46.56 - Pistorius world record
47.8 - 1928 Olympic gold
44.00 - 2004 Olympic gold
200m times:
21.58 - Pistorius world record
22.0 - 1920 Olympic gold
19.79 - 2004 Olympic gold
100m times:
10.91 - Pistorius world record
11.2 - 1906 Olympic gold
9.85 - 2004 Olympic gold

He is outrunning single amputees using the Cheetahs.

"I train harder than any of the other guys do," he says.

"I put in more hours. I eat better. I sleep better. I rest better and, overall, I am more diligent."

He has just shown what he can do against able-bodied athletes.

In South Africa's National Championships in Durban last month, he came in second.

"I don't see myself as disabled, and I think it's the guy that wants to win the hardest that's gets it," he explains.

Oscar's next challenge is the Visa Paralympic World Cup in Manchester next month, but he is looking ahead to Beijing in 2008.

Olympic hopes

One of Britain's sporting heroes, former world record holder Colin Jackson, says he should be given the chance.

There's never been a disabled athlete running in the Olympics - there's fear of change

Oscar Pistorius

"I think it's a great idea, if he makes it as the first paralympian," he told BBC News.

"He's one of these guys who is a genuine athlete. And he's young enough to not only make 2008, but to compete also in 2012, which would be really sensational."

But the world body governing athletics, the International Association of Athletics Federations (IAAF), has already moved to block him from the Olympics, with a new ruling banning "technical aids".

Senior officials have "suspicions" about his performance on the Cheetahs.

Oscar says his critics are only looking at the advantages of the blades - "if there are any" - and not the disadvantages.

"There's never been a disabled athlete running in the Olympics," he says.

"There's a fear of change."

Oscar believes some people just do not like the competition, but he says he will keep chasing his dream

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COLORADO SPRINGS, Colo. – Forty-eight student-athletes with physical disabilities and 25 coaches will come to the U.S. Olympic Training Center (OTC) in Colorado Springs next Friday for the 2007 National Paralympic Academy, June 1-4.

The students will participate in sports training sessions with U.S. Paralympians, a VIP tour of the OTC, and they will also spend the weekend being mentored by Olympic and Paralympic athletes.

“The National Paralympic Academy is a great opportunity to introduce children with physical disabilities to Paralympic sport,” said Charlie Huebner, Chief of U.S. Paralympics. “In addition to sports, these students work closely with Paralympic athletes who act as mentors and help them realize all that is possible.”

Featured sports at the training sessions will include goalball, judo, volleyball and wheelchair basketball.

Coaches will learn more about how to promote Paralympic sport in their communities, as well as the importance of physical activity among children with physical disabilities.

2007 National Paralympic Academy Student Roster

Richard Beck (Wasilla, Alaska)
Ally Beischer (Anchorage, Alaska)
Samuel Blakely (Henefer, Utah)
David Brown (Hazelwood, Mo.)
Logan Burke (Omaha, Neb.)
Kelsey Butler (Allen, Texas)
Nehemiah Cameron (Chattaroy, Wash.)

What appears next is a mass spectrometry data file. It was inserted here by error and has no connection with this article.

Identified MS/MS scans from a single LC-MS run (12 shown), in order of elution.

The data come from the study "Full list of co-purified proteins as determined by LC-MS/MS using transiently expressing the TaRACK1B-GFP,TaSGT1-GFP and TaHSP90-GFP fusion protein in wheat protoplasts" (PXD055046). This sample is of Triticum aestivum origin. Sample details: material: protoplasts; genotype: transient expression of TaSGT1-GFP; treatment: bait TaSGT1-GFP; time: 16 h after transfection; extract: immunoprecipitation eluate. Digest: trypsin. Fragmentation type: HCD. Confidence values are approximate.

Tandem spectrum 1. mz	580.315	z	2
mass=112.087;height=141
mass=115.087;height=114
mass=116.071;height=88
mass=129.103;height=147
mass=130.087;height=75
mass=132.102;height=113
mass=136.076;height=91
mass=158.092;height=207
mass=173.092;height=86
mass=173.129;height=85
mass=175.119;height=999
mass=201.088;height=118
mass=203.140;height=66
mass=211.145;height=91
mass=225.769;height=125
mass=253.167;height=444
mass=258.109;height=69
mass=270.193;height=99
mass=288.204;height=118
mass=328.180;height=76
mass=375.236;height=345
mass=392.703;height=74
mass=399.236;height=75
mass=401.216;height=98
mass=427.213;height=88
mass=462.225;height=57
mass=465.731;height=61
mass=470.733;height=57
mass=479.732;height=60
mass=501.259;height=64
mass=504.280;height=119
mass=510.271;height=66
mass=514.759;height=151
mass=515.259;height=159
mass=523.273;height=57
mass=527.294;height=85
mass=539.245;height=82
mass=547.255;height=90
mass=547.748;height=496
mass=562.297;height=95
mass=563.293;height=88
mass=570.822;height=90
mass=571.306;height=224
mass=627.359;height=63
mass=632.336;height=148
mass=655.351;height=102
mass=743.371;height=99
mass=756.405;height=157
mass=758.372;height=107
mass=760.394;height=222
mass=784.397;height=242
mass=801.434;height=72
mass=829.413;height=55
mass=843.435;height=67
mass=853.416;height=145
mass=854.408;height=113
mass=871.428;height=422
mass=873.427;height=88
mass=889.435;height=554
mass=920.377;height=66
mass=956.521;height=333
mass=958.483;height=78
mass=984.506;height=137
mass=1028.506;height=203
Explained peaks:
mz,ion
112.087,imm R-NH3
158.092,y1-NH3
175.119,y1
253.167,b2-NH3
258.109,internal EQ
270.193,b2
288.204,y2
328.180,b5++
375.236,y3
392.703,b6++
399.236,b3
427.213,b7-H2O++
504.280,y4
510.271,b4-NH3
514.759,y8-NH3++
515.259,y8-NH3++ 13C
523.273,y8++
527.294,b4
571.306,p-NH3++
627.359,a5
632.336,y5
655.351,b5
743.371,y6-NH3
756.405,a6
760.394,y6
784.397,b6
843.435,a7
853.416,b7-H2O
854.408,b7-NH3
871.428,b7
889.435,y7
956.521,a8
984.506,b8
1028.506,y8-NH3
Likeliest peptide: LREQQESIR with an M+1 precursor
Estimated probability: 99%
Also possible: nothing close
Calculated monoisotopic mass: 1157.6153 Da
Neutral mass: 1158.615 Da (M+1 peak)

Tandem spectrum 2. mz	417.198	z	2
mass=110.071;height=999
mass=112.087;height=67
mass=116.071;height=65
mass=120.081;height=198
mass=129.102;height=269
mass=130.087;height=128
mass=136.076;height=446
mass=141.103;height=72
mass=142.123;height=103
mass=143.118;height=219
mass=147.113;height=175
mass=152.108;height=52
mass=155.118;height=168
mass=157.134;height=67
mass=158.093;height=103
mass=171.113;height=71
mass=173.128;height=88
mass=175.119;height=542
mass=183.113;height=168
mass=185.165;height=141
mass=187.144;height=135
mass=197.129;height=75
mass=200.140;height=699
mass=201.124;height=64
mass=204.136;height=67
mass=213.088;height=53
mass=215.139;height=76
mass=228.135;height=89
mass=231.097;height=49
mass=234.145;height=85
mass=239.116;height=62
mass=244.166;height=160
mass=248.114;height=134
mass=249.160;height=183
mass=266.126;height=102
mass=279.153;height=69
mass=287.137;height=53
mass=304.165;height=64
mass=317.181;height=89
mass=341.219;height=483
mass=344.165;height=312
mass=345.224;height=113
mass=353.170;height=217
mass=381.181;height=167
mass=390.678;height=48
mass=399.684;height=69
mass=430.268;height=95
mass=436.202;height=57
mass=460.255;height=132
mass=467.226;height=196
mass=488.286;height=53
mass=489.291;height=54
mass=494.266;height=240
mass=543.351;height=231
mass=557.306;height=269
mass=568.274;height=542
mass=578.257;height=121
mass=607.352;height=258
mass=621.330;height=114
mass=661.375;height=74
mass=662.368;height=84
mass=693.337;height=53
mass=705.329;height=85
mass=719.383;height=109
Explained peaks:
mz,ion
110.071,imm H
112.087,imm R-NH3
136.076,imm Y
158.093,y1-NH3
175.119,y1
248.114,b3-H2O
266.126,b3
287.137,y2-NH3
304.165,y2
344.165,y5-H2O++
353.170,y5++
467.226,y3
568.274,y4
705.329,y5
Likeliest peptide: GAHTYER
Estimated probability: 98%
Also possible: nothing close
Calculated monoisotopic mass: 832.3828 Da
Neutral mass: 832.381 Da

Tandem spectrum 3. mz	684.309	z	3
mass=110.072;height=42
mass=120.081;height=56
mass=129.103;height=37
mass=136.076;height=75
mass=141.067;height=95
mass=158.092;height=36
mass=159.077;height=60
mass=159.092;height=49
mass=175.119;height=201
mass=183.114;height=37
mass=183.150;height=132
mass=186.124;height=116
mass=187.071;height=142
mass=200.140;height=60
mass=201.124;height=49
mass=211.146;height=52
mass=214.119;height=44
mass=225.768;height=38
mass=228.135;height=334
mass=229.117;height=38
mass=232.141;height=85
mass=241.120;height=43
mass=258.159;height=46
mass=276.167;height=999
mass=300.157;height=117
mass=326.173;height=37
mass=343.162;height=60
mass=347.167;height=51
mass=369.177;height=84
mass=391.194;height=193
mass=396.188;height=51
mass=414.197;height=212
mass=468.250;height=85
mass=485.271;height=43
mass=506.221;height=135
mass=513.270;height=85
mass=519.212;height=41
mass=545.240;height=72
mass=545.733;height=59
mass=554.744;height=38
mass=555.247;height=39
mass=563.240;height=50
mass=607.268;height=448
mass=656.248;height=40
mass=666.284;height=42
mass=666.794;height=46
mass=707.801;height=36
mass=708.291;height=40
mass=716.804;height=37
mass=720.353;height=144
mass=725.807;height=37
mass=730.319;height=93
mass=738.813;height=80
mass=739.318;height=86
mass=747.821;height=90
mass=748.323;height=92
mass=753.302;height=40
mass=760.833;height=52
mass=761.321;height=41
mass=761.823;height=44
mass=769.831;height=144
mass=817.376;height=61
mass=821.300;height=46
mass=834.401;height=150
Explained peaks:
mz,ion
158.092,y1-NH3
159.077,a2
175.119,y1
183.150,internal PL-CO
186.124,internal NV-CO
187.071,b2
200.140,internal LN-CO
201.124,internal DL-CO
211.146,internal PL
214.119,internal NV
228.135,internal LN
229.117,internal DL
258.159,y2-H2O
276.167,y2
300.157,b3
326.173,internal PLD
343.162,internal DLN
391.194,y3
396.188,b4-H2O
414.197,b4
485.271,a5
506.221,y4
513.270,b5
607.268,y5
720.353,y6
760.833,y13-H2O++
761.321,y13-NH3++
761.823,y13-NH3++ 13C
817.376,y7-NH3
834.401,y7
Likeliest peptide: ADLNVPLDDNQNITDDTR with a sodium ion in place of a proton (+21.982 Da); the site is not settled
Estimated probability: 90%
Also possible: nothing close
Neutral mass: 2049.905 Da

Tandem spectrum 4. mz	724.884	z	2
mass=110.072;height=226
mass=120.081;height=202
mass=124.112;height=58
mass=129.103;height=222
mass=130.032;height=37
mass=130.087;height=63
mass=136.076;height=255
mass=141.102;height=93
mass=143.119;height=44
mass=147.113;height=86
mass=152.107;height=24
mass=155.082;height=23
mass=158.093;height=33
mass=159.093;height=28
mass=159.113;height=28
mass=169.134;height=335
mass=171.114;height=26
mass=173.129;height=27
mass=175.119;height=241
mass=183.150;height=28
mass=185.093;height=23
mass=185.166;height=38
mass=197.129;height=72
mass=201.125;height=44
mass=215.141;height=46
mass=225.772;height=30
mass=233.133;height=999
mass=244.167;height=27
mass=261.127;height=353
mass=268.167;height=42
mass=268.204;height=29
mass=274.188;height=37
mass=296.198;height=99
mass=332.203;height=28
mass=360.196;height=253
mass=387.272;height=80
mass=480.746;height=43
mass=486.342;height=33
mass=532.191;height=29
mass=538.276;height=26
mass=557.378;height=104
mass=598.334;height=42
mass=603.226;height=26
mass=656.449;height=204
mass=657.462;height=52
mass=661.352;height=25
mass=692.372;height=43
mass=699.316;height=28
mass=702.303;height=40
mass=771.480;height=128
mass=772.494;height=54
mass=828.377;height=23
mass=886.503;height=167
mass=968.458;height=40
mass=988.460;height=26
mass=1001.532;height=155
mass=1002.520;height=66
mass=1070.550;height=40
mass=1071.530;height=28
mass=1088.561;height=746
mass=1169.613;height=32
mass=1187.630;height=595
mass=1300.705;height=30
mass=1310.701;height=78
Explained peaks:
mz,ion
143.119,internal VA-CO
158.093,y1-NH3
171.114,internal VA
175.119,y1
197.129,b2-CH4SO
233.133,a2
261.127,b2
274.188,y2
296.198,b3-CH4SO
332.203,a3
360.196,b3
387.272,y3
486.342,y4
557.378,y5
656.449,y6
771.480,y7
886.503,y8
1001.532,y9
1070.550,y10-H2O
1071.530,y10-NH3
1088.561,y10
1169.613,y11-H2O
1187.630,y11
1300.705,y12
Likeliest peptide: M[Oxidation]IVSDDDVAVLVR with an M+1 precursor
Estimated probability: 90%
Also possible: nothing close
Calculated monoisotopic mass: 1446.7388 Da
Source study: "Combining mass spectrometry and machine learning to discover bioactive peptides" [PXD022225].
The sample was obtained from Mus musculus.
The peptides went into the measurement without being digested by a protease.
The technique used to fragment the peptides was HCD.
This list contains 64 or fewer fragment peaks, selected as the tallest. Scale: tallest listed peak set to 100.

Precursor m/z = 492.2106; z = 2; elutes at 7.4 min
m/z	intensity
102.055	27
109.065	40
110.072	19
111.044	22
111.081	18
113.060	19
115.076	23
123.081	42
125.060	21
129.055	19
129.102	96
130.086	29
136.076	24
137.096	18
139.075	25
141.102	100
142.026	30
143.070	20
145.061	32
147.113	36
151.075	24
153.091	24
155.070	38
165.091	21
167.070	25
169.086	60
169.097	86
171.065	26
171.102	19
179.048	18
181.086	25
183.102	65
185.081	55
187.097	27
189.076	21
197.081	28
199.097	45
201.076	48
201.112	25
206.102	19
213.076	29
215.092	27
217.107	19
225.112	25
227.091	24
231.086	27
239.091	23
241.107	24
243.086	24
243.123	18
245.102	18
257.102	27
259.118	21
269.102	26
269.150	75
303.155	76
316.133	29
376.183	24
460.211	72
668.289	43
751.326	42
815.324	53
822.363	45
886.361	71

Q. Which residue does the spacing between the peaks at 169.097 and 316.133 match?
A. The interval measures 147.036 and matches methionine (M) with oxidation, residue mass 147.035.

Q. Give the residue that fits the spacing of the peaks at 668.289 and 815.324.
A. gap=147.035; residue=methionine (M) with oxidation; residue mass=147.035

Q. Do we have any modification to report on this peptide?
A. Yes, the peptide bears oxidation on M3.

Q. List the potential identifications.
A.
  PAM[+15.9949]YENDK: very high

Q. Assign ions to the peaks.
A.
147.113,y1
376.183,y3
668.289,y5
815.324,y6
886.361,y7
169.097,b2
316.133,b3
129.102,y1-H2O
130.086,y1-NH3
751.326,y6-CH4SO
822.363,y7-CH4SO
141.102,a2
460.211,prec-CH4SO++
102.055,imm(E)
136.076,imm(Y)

Thomas Carroll (Glenview, Ill.)
Tyler Carter (Topton, Pa.)
Colin Cutter (Piedmont, Okla.)
Sawyer Elkins (Bloomington, Ind.)
Ace Finch (Council Grove, Kan.)
Dylan Fischbach (Vermillion, S.D.)
Elizabeth Flora-Swick (Gardner, Kan.)
John Gardner (Spokane, Wash.)
Trevon Graves (St. Louis, Mo.)
Brynn Haines (St. Louis, Mo.)
John Hairston-Abbott (Colorado Springs, Colo.)
Tyler Halatek (Reedsburg, Wis.)
Jonathan Heider (Green Bay, Wis.)
Eric Holzthum (Bethlehem, N.H.)
Cole Hunter (Merrimac, Mass.)
Kelsie Kellen (O’Fallon, Mo.)
Robert Layman (Silt, Colo.)
Jessica Lindsay (Inverness, Ill.)
Chris Madden (Austin, Texas)
Chelsea McClammer (Benton, Wash.)
Michael McHugh (Cortlandt Manor, N.Y.)
Tyler Pickett (St. Paul, Mo.)
Lisa Penoyer (Dacula, Ga.)
Miguel Reyes (Colorado Springs, Colo.)
Cathryn Reynolds (Philadelphia, Pa.)
Anthony Rogers (Austin, Texas)
Adam Rose (Macomb, Mich.)
Joshua Ruoff (Topeka, Kan.)
Luke Russell (Verona, Wis.)
Adam Saladana (Oklahoma City, Okla.)
Tristan Salvadori (Wilmington, Del.)
Roderick Sewell (Fairfield, Ala.)
Matthew Simpson (Smyrna, Ga.)
Jonathan Taylor (Round Rock, Texas)
Arturo Torres (San Antonio, Texas)
Ian Trollinger (San Diego, Calif.)
Kristy Vaughn (Corry, Pa.)
Amberlynn Weber (Greenacres, Wash.)
Ellaun Williams (St. Louis, Mo.)
Jasper Wilson (Troy, N.Y.)
John Wise (Menlo Park, Calif.)

Coaches Roster

Diane Barras (Waterford, Maine)
Marilyn Blakely (Henefer, Utah)
Rebecca Boyce (Gaylord, Mich.)
Mary Bozzone (Brooklyn, N.Y.)
Claudia Brewer (Sterling Heights, Mich.)
Jeffery Brown (Albany, Ga.)
Thomas Carr (Durham, N.H.)
Timothy Cobb (Imperial, Mo.)
Jacinda Danner (Palmer, Alaska)
Marc DePerno (Deerfield, N.Y.)
Donald Dew (Lake Placid, N.Y.)
Jeff Dick (Anchorage, Alaska)
Pamela Greene (Chester, N.Y.)
Heather Grunwald (Anchorage, Alaska)
Beverly Jackson (Austin, Texas)
Tom Kersey (Newport, N.H.)
Anne Krupp (Fostoria, Ohio)
Donna Niethe (Wayne, N.J.)
Peggy O’Neill (Woodland Hills, Calif.)
Glen O’Sullivan (Zion, Ill.)
Donna Santiago (Wilmington, N.Y.)
Hal Simpson (Smyrna, Ga.)
Thomas H. Southall (Aurora, Colo.)
Kaiti Stapleton (Chicago, Ill.)
Robyn Stawski (Tampa, Fla.)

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Photos courtesy of Greg Mallory